Document Type

Article

Publication Date

Spring 2001

Abstract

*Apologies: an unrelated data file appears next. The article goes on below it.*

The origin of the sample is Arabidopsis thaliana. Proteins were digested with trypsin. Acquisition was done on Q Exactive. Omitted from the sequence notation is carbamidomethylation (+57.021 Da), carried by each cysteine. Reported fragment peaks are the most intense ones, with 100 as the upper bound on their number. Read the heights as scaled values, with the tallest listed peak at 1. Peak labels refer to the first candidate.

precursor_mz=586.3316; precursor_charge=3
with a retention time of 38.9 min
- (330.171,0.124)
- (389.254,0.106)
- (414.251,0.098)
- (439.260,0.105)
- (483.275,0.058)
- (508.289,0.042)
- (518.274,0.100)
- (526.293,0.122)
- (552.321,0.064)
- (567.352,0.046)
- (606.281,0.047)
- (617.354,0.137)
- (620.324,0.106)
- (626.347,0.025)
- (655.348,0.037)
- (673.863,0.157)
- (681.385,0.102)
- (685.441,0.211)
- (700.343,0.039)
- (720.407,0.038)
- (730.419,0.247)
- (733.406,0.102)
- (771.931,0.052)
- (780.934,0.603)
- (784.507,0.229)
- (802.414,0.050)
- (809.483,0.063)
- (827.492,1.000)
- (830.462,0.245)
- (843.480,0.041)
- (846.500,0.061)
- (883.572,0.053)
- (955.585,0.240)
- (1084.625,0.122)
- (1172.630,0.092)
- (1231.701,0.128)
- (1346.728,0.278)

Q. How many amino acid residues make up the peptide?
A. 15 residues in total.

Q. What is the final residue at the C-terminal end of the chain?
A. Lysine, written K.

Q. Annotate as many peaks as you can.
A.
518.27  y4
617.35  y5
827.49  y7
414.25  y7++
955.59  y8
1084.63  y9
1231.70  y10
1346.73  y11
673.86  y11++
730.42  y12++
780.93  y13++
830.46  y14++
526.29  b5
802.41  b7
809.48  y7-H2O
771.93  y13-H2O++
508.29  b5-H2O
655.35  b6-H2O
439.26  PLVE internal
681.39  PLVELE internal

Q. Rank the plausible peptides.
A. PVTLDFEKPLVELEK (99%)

In recent years the role of the estate, gift and generation-skipping transfer taxes within the federal tax system has become increasingly controversial. The future of the transfer taxes remains unsettled, despite recently enacted legislation that moves in the direction of repeal with a delayed effective date. This paper looks at transfer tax repeal in terms of its repercussions on the rest of the tax system, with special emphasis on the income tax treatment of property transferred by gift or bequest. Repeal of the transfer taxes would reduce the progressivity of the overall tax system, exacerbate existing inequities with respect to transfers of appreciated property, and sharpen the need for income tax reform. In response, Congress could impose a deathtime gains tax, adopt a carryover basis regime, or conceivably tax gifts and bequests as income to the recipient. Each of these alternatives raises significant issues of structure and implementation which deserve closer scrutiny. In all likelihood, Congress will reconsider the issue of transfer tax repeal during the next ten years. Instead of focusing narrowly on the shortcomings of the existing transfer taxes, the debate should include careful weighing of the potential advantages and disadvantages of the available alternatives.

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